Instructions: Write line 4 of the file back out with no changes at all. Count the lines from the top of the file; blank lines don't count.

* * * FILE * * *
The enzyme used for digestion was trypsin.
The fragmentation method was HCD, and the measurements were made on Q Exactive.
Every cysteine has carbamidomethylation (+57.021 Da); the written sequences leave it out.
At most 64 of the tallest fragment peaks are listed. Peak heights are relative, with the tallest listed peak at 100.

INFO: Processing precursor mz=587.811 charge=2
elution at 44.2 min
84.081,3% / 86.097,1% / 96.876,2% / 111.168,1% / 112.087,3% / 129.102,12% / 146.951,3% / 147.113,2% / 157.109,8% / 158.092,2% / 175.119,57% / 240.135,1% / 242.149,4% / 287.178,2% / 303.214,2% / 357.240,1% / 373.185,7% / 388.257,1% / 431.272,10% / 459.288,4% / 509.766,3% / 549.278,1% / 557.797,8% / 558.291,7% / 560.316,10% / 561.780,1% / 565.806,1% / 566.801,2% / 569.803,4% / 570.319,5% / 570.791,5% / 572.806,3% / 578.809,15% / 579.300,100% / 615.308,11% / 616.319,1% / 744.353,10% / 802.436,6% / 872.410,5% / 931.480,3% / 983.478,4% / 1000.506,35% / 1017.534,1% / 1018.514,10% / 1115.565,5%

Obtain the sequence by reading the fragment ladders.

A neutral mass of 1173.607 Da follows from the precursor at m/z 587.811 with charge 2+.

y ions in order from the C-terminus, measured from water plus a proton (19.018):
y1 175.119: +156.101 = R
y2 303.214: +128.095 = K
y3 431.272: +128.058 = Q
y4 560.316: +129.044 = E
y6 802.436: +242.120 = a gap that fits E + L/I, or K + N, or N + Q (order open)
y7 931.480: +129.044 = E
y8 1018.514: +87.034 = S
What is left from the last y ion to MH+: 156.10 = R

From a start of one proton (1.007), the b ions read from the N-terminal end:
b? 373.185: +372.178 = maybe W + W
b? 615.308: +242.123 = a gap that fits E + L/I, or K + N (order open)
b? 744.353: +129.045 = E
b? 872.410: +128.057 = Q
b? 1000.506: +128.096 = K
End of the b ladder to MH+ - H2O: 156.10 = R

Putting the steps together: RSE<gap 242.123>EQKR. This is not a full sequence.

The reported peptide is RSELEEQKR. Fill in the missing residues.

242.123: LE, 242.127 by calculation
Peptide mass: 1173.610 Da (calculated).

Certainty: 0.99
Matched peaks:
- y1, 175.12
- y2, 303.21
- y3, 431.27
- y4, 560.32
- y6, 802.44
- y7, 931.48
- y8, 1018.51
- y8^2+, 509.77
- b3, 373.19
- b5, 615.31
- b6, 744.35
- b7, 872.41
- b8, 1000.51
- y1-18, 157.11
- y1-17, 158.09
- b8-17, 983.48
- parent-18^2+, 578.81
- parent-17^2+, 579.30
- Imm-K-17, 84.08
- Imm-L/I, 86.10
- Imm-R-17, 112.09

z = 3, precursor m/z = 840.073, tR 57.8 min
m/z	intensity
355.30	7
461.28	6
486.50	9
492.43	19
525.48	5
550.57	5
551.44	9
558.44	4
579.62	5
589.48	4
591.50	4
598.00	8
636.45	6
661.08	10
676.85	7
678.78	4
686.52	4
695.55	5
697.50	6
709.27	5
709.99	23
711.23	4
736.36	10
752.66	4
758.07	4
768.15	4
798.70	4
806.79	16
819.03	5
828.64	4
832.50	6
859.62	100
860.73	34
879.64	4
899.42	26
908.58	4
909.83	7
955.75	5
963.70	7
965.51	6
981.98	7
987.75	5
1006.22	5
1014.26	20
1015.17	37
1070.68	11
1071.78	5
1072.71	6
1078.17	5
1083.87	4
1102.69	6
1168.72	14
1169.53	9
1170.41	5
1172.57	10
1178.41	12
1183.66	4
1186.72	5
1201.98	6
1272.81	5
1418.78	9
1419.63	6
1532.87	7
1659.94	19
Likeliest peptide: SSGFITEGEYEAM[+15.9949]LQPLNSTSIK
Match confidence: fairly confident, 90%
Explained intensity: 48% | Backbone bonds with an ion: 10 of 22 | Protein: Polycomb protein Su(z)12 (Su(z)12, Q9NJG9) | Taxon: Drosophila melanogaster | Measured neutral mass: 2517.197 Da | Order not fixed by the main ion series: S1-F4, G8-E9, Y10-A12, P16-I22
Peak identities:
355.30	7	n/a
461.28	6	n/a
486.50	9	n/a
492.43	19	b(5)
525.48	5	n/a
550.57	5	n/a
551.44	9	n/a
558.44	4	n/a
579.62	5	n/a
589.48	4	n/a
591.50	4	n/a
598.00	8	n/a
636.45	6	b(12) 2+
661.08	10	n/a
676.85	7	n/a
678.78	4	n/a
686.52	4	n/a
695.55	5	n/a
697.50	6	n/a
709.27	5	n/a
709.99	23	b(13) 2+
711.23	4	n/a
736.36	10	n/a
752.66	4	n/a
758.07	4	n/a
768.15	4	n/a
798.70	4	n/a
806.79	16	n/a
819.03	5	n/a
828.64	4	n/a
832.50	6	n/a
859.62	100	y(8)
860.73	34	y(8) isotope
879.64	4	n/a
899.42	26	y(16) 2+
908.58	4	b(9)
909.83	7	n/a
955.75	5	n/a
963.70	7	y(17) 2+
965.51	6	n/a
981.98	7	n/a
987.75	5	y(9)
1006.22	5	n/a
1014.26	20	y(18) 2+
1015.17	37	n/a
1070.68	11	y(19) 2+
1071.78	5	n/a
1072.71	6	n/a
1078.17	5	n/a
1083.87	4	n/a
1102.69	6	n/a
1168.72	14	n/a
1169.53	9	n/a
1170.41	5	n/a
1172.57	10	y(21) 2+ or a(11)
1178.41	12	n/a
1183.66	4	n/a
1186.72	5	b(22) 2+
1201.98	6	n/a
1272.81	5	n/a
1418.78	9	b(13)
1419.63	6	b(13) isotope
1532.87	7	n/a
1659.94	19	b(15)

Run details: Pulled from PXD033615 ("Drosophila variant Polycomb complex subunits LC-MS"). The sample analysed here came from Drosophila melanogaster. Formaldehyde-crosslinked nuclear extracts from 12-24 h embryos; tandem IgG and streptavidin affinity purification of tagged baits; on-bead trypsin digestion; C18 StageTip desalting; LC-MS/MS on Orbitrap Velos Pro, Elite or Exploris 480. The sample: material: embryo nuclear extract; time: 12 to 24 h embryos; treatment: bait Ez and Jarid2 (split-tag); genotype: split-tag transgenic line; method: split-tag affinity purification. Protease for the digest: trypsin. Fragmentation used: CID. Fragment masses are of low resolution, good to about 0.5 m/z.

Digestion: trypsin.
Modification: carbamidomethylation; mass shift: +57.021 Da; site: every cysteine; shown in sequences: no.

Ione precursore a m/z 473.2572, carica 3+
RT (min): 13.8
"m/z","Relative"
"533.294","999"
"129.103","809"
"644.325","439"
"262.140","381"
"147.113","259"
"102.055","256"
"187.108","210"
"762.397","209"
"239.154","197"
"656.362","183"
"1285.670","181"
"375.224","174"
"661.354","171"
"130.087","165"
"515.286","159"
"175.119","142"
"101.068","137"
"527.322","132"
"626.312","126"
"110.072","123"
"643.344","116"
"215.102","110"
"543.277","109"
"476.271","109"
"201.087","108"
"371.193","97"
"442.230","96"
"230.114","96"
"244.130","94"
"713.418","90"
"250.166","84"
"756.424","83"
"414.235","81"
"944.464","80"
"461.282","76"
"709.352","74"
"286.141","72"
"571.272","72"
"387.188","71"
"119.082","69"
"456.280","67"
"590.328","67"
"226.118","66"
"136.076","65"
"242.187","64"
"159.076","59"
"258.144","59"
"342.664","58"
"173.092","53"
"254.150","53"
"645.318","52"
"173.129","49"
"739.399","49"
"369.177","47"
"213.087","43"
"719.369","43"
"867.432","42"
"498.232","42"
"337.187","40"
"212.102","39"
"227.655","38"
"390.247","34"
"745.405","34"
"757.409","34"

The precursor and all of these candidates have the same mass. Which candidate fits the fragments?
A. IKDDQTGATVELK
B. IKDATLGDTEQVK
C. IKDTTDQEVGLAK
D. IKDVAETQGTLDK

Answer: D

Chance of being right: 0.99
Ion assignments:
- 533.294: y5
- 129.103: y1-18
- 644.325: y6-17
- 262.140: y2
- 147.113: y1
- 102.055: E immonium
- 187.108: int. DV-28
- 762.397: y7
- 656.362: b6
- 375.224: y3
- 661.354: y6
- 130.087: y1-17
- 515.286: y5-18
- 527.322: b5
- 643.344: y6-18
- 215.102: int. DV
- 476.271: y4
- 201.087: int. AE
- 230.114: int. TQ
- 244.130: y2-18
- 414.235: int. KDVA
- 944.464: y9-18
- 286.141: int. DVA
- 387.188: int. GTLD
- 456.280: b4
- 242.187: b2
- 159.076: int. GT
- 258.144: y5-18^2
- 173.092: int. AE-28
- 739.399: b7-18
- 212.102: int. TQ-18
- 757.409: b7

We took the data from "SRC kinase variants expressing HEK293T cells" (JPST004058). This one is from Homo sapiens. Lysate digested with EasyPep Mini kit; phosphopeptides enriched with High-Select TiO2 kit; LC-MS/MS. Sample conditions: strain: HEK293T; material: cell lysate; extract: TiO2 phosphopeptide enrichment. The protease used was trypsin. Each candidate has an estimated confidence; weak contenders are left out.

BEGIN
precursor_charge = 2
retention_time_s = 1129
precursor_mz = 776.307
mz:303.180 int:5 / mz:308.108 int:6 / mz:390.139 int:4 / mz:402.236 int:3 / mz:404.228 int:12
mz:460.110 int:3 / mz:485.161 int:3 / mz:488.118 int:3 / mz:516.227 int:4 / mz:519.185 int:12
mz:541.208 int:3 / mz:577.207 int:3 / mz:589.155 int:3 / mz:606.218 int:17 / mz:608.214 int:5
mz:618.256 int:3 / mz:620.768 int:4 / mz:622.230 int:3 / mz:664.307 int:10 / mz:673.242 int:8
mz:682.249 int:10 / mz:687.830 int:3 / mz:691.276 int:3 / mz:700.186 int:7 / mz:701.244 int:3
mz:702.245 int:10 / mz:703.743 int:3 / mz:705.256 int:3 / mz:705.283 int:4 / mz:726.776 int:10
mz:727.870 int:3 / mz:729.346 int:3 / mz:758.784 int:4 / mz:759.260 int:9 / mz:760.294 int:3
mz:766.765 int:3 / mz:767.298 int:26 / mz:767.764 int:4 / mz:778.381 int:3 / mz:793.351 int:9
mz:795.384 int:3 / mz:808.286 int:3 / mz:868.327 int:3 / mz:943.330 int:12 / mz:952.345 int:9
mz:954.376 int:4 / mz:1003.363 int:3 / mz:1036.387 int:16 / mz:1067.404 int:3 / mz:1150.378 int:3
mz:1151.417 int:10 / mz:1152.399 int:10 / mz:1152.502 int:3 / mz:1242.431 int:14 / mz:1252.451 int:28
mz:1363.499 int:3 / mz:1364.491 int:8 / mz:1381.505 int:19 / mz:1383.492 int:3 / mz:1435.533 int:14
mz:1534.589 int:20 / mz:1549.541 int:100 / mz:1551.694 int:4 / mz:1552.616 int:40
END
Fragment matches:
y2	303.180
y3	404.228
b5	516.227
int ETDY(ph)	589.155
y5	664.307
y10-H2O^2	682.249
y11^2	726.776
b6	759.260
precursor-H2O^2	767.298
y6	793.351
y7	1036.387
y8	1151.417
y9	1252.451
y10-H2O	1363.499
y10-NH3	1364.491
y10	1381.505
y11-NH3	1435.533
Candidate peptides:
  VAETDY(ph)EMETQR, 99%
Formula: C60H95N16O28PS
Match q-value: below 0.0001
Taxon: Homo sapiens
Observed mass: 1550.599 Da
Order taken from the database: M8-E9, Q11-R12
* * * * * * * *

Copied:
At most 64 of the tallest fragment peaks are listed. Peak heights are relative, with the tallest listed peak at 100.